Japan PM support dips, especially among women


TOKYO, Reuters

Japanese Prime Minister Shinzo Abe’s government has lost more public support, particularly among female voters after his health minister referred to women as “birth-giving machines,” a newspaper poll showed on Monday.

Abe’s approval rating has fallen to 36 percent, down 4 points from January, while the number of voters who disapprove of his government has risen 5 points to 41 percent, according to a survey conducted by the Mainichi Shimbun.

Among female voters, who had been strong backers of Abe, those who gave him the thumbs down increased 8 points from January to 37 percent, outnumbering the 36 percent who said they support him. That support rating was down 7 points from January.

The Mainichi results are in line with those by other media showing a steady decline in public support, seen as a headache for Abe ahead of an upper house election in July.

The prime minister enjoyed 67 percent support when he took office last September, according to the Mainichi survey.

The Mainichi attributed the continued dip in ratings to the comments by Health Minister Hakuo Yanagisawa in late January, which caused a furore among ordinary Japanese and led opposition parties to call for his resignation.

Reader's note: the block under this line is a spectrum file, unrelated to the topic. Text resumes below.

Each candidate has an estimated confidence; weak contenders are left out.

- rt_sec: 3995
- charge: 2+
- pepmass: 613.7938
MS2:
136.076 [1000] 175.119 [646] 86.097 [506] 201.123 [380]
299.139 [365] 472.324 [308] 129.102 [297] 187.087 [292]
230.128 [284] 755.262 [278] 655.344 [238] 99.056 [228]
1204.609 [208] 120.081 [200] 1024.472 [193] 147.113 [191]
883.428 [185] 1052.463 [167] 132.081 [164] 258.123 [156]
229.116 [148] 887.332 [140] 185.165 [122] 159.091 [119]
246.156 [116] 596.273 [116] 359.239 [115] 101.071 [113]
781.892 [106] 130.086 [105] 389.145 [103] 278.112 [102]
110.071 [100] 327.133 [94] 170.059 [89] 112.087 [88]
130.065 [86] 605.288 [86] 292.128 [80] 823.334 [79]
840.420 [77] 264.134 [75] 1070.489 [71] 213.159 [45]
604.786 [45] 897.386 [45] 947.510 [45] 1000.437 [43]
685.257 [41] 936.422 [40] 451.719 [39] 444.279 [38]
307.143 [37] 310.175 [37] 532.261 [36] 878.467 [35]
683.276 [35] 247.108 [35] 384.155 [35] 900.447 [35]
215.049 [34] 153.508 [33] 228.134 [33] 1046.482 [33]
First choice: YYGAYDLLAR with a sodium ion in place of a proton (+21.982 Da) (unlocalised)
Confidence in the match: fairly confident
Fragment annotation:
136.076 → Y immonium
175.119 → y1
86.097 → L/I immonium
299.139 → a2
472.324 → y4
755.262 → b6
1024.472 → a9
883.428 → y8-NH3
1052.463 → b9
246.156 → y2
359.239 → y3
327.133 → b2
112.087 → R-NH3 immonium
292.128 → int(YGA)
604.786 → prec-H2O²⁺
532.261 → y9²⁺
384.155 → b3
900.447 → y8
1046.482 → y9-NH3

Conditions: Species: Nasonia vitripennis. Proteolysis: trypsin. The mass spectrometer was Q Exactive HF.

Yanagisawa has apologized repeatedly but has refused to step down, and Abe has stood by him.

Asked to give reasons for not supporting the government, 38 percent of respondents cited gaffes by Abe’s ministers, while 59 percent said Abe should have fired Yanagisawa. Only 36 percent approved of his decision to keep the minister. A potential fresh headache for Abe emerged over the weekend, when Education Minister Bunmei Ibuki was was quoted by Kyodo news agency as saying in a speech that “Japan is an extremely homogeneous country.”

The comment recalled a similar statement by former Prime Minister Yasuhiro Nakasone, which prompted strong criticism, mainly from the indigenous Ainu people.

The Mainichi’s nationwide poll of 1,063 voters was carried out on Saturday and Sunday.